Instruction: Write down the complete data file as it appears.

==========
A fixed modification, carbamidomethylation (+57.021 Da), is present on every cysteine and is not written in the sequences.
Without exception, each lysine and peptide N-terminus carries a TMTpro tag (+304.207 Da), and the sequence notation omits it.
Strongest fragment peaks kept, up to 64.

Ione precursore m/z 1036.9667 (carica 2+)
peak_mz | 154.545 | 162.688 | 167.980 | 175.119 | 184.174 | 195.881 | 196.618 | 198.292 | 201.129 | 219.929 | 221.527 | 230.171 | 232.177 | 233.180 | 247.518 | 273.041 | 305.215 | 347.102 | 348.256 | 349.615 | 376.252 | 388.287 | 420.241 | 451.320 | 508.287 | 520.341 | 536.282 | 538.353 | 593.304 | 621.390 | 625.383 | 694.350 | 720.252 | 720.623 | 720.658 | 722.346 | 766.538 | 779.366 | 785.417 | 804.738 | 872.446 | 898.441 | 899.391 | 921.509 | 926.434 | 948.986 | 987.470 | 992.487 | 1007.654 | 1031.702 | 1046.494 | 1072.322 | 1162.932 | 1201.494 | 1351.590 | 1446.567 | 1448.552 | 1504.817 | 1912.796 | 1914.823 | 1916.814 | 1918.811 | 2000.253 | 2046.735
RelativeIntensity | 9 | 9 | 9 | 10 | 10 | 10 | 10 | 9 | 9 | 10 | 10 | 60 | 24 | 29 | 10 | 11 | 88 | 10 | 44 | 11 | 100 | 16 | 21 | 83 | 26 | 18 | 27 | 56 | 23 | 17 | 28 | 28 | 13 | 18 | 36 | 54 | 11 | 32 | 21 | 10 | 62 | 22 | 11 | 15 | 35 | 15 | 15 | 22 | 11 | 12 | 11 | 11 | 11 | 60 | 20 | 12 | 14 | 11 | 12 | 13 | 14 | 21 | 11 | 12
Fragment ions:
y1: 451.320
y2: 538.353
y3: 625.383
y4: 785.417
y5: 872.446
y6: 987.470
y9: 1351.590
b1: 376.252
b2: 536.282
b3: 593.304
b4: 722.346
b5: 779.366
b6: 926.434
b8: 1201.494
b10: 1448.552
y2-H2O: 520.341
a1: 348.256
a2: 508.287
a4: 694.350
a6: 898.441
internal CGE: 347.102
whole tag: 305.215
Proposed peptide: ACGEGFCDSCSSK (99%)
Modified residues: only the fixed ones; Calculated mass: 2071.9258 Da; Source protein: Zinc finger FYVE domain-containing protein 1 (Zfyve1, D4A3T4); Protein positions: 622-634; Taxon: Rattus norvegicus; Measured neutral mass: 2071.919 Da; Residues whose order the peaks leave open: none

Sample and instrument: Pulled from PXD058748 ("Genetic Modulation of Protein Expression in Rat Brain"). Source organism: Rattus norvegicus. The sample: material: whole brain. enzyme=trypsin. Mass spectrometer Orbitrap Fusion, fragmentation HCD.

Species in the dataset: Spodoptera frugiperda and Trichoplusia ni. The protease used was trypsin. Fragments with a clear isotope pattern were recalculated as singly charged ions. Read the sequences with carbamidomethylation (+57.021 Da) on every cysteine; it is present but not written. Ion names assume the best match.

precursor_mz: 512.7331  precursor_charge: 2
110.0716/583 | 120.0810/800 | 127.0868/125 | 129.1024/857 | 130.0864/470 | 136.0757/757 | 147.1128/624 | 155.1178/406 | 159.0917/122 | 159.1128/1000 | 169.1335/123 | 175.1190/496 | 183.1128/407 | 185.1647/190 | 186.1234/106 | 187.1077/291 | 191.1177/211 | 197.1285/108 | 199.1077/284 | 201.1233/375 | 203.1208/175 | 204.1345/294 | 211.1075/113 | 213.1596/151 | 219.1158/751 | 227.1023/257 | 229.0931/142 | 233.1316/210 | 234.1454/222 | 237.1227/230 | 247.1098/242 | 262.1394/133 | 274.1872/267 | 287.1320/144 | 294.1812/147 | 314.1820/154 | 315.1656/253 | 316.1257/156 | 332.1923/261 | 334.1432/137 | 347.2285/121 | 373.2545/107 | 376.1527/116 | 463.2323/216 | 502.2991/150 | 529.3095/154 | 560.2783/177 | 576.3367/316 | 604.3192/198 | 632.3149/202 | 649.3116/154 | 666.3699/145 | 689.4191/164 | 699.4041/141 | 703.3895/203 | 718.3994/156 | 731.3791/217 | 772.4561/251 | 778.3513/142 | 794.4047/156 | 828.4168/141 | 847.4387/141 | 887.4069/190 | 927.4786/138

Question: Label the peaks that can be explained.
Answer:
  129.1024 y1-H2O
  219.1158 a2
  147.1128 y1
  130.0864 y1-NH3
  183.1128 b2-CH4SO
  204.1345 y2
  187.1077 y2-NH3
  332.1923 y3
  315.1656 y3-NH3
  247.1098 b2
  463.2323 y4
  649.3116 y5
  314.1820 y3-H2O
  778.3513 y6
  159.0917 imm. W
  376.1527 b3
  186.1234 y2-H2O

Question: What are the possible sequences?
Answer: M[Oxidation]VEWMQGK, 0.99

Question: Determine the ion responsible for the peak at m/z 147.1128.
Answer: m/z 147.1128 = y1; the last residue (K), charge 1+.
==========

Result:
A fixed modification, carbamidomethylation (+57.021 Da), is present on every cysteine and is not written in the sequences.
Without exception, each lysine and peptide N-terminus carries a TMTpro tag (+304.207 Da), and the sequence notation omits it.
Strongest fragment peaks kept, up to 64.

Ione precursore m/z 1036.9667 (carica 2+)
peak_mz | 154.545 | 162.688 | 167.980 | 175.119 | 184.174 | 195.881 | 196.618 | 198.292 | 201.129 | 219.929 | 221.527 | 230.171 | 232.177 | 233.180 | 247.518 | 273.041 | 305.215 | 347.102 | 348.256 | 349.615 | 376.252 | 388.287 | 420.241 | 451.320 | 508.287 | 520.341 | 536.282 | 538.353 | 593.304 | 621.390 | 625.383 | 694.350 | 720.252 | 720.623 | 720.658 | 722.346 | 766.538 | 779.366 | 785.417 | 804.738 | 872.446 | 898.441 | 899.391 | 921.509 | 926.434 | 948.986 | 987.470 | 992.487 | 1007.654 | 1031.702 | 1046.494 | 1072.322 | 1162.932 | 1201.494 | 1351.590 | 1446.567 | 1448.552 | 1504.817 | 1912.796 | 1914.823 | 1916.814 | 1918.811 | 2000.253 | 2046.735
RelativeIntensity | 9 | 9 | 9 | 10 | 10 | 10 | 10 | 9 | 9 | 10 | 10 | 60 | 24 | 29 | 10 | 11 | 88 | 10 | 44 | 11 | 100 | 16 | 21 | 83 | 26 | 18 | 27 | 56 | 23 | 17 | 28 | 28 | 13 | 18 | 36 | 54 | 11 | 32 | 21 | 10 | 62 | 22 | 11 | 15 | 35 | 15 | 15 | 22 | 11 | 12 | 11 | 11 | 11 | 60 | 20 | 12 | 14 | 11 | 12 | 13 | 14 | 21 | 11 | 12
Fragment ions:
y1: 451.320
y2: 538.353
y3: 625.383
y4: 785.417
y5: 872.446
y6: 987.470
y9: 1351.590
b1: 376.252
b2: 536.282
b3: 593.304
b4: 722.346
b5: 779.366
b6: 926.434
b8: 1201.494
b10: 1448.552
y2-H2O: 520.341
a1: 348.256
a2: 508.287
a4: 694.350
a6: 898.441
internal CGE: 347.102
whole tag: 305.215
Proposed peptide: ACGEGFCDSCSSK (99%)
Modified residues: only the fixed ones; Calculated mass: 2071.9258 Da; Source protein: Zinc finger FYVE domain-containing protein 1 (Zfyve1, D4A3T4); Protein positions: 622-634; Taxon: Rattus norvegicus; Measured neutral mass: 2071.919 Da; Residues whose order the peaks leave open: none

Sample and instrument: Pulled from PXD058748 ("Genetic Modulation of Protein Expression in Rat Brain"). Source organism: Rattus norvegicus. The sample: material: whole brain. enzyme=trypsin. Mass spectrometer Orbitrap Fusion, fragmentation HCD.

Species in the dataset: Spodoptera frugiperda and Trichoplusia ni. The protease used was trypsin. Fragments with a clear isotope pattern were recalculated as singly charged ions. Read the sequences with carbamidomethylation (+57.021 Da) on every cysteine; it is present but not written. Ion names assume the best match.

precursor_mz: 512.7331  precursor_charge: 2
110.0716/583 | 120.0810/800 | 127.0868/125 | 129.1024/857 | 130.0864/470 | 136.0757/757 | 147.1128/624 | 155.1178/406 | 159.0917/122 | 159.1128/1000 | 169.1335/123 | 175.1190/496 | 183.1128/407 | 185.1647/190 | 186.1234/106 | 187.1077/291 | 191.1177/211 | 197.1285/108 | 199.1077/284 | 201.1233/375 | 203.1208/175 | 204.1345/294 | 211.1075/113 | 213.1596/151 | 219.1158/751 | 227.1023/257 | 229.0931/142 | 233.1316/210 | 234.1454/222 | 237.1227/230 | 247.1098/242 | 262.1394/133 | 274.1872/267 | 287.1320/144 | 294.1812/147 | 314.1820/154 | 315.1656/253 | 316.1257/156 | 332.1923/261 | 334.1432/137 | 347.2285/121 | 373.2545/107 | 376.1527/116 | 463.2323/216 | 502.2991/150 | 529.3095/154 | 560.2783/177 | 576.3367/316 | 604.3192/198 | 632.3149/202 | 649.3116/154 | 666.3699/145 | 689.4191/164 | 699.4041/141 | 703.3895/203 | 718.3994/156 | 731.3791/217 | 772.4561/251 | 778.3513/142 | 794.4047/156 | 828.4168/141 | 847.4387/141 | 887.4069/190 | 927.4786/138

Question: Label the peaks that can be explained.
Answer:
  129.1024 y1-H2O
  219.1158 a2
  147.1128 y1
  130.0864 y1-NH3
  183.1128 b2-CH4SO
  204.1345 y2
  187.1077 y2-NH3
  332.1923 y3
  315.1656 y3-NH3
  247.1098 b2
  463.2323 y4
  649.3116 y5
  314.1820 y3-H2O
  778.3513 y6
  159.0917 imm. W
  376.1527 b3
  186.1234 y2-H2O

Question: What are the possible sequences?
Answer: M[Oxidation]VEWMQGK, 0.99

Question: Determine the ion responsible for the peak at m/z 147.1128.
Answer: m/z 147.1128 = y1; the last residue (K), charge 1+.